Interestingly, Nick’s character (Amy’s husband) is made out to be far less misogynistic in the film than he is in the novel. Despite Nick assaulting Amy and berating her several times, it is still a much more dialled back version than on the original pages, with Flynn playing up the misogyny every chance she gets in the novel. It is quite surprising when, at the end of the film, the audience is still sympathetic to Nick. While Amy is clearly the worse of the two characters (by one dead body’s worth), Nick is far from innocent. The story’s infamous ‘Cool Girl’ monologue tells it all: both counterparts of a relationship are pretending to be something they are not, but it is the woman in a heterosexual relationship who is expected to maintain the cover, to stay the ‘cool girl’ even though the man in the relationship has long stopped pretending he is who he was when they met.
One of the most uneasy examples of the physical embodiment of misogyny in film is that of Quentin Tarantino’s obsession with specifically female feet in his movies. In his film Once Upon a Time in Hollywood (2019), Tarantino used every opportunity in the screenplay he wrote to have the feet of the female actresses be fixtures in the scene. It is to the point of distraction. It becomes uncomfortable that there is so much emphasis placed on a body part that all characters have, but only the female actors' feet are objectified. Tarantino uses female actresses' feet heavily in Pulp Fiction also, but noticeably less so in male-dominated films such as The Hateful Eight or Django Unchained.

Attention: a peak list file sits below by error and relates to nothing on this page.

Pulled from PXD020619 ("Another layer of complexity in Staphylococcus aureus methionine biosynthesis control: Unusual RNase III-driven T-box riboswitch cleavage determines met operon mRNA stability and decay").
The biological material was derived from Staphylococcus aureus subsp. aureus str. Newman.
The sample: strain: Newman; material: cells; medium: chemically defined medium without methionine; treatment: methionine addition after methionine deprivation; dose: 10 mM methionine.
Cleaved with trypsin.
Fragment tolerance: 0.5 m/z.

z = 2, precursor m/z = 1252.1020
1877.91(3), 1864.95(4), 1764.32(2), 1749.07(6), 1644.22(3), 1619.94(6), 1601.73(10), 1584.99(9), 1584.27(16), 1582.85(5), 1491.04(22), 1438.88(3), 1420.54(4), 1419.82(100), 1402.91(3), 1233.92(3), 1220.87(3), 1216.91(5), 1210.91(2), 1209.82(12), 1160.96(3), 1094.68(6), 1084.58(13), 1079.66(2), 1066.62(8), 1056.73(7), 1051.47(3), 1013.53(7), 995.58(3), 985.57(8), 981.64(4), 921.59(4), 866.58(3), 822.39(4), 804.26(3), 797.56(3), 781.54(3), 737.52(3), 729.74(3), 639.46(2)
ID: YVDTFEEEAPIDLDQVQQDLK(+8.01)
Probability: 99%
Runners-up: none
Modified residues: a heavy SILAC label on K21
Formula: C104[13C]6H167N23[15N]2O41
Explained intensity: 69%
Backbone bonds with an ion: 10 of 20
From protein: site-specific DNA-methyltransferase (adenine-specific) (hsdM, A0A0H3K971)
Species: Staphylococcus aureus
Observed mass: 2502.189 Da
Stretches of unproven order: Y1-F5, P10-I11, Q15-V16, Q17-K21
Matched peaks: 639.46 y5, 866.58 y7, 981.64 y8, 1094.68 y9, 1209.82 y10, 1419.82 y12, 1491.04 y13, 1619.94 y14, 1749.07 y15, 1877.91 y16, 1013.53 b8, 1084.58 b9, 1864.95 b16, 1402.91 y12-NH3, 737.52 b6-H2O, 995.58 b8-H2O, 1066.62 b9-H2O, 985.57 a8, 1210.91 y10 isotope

It is not too far a leap to assume that there is a correlation between the negative representation of young girls and women in literature and big, real-world problems, such as the gender pay gap, violence against women, and access to education and healthcare.
The objectification of women written by men is not a new concept and the effect of girls and women seeing themselves being portrayed in such a way is reflected in female life. It is not too far a leap to assume that there is a correlation between the negative representation of young girls and women in literature and big, real-world problems, such as the gender pay gap, violence against women, and access to education and healthcare. All of this is threatened when young girls are portrayed in a light that perpetuates harmful stereotypes of women being less than their male counterparts. When women are portrayed in a fair light by writers, it usually paints a picture of empowerment and self-actualisation.
Female characters too often end up as a vehicle for a man’s success or the supporting role in a man’s story. The importance of written representation has long been stated, so when women are given the chance to pull attention from male voices, their feet should not be in their way, and the time should be taken to listen to women stories in order to proportionally represent them in text.